How Can You Be So Rude!?

Topic: Job Performance, Work Environment, Culture
Publication: Organizational Behavior and Human Decision Processes (MAY 2009)
Article: Overlooked but not untouched: How rudeness reduces onlookers’ on routine and creative tasks
Authors: Porath, C. L. and Erez, A.
Reviewed By: Benjamin Granger

Now here’s a topic that might make you ball your fists: Rudeness in the workplace. Have you ever been treated rudely by a coworker or supervisor?  Have you ever seen rude behavior at work? If so, you are not alone. Perhaps as many as 25% of employees report witnessing rudeness on a daily basis (For some reason, the DMV crosses my mind).

One intriguing idea that may not have crossed your mind is that rudeness not only adversely impacts the victims, but onlookers as well. To explore this idea, Porath and Erez (2009) conducted three experiments to find out if and how witnessing rudeness affects employees’ task performance, citizenship behaviors (going above and beyond what is required at work), and creative performance.

Interestingly, the results of studies one and two suggest that witnessing either a supervisor or peer exhibit rudeness to another had a negative impact on the onlookers’ performance. Specifically, compared to those in the control groups (witnessed no rudeness), those who witnessed rude behavior performed less well on a creative task and reduced their citizenship behaviors (e.g., helpfulness).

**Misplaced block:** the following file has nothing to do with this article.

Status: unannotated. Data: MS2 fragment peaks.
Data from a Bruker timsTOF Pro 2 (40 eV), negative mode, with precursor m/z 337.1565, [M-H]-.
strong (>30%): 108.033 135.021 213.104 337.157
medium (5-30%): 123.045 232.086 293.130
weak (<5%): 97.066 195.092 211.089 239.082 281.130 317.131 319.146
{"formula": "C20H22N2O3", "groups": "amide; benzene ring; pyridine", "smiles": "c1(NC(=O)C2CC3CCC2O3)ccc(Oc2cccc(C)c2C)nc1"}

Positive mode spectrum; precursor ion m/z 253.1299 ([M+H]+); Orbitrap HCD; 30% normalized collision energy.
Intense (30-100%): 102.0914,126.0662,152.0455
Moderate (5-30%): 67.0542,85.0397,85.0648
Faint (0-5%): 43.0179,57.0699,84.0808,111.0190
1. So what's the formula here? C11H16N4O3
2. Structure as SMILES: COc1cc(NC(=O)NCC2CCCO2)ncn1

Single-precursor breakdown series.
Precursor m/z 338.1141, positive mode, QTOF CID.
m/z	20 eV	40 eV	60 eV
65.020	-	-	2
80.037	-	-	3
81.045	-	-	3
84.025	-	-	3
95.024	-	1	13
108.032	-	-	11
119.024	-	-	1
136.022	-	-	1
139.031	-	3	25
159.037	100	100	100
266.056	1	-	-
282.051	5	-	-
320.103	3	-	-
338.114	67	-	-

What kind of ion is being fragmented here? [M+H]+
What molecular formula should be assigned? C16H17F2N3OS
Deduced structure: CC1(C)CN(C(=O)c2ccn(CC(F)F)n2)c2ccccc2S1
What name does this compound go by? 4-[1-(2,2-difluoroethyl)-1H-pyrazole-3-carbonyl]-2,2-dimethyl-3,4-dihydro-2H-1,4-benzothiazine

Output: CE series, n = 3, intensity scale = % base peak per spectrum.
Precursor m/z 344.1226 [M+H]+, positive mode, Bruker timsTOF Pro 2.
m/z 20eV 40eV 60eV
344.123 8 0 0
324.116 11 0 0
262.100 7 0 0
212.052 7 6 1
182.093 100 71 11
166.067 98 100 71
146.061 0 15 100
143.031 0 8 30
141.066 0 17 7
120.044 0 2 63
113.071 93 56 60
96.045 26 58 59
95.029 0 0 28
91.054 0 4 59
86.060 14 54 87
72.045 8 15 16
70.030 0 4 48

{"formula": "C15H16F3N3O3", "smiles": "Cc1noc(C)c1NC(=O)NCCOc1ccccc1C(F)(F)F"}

In the third study, Porath and Erez found that the effect of witnessing rudeness depends on the competitive context. That is, when onlookers were in competition for resources with a peer, witnessing that peer being treated rudely did not have as strong an effect on performance as opposed to a cooperative context. In other words, witnessing a competitor being treated rudely doesn’t bother us so much.

All in all, Porath and Erez’s results suggest that simply witnessing rudeness at work can negatively impact employees’ performance (scary, right?). At the very least, these findings should be a warning to organizational leaders that rudeness within the workplace can be even more detrimental to the workforce than they might have thought.

Porath, C.L. & Erez, A. (2009). Overlooked but not untouched: How rudeness reduces onlookers’ on routine and creative tasks. Organizational Behavior and Human Decision Processes, 109, 29-44.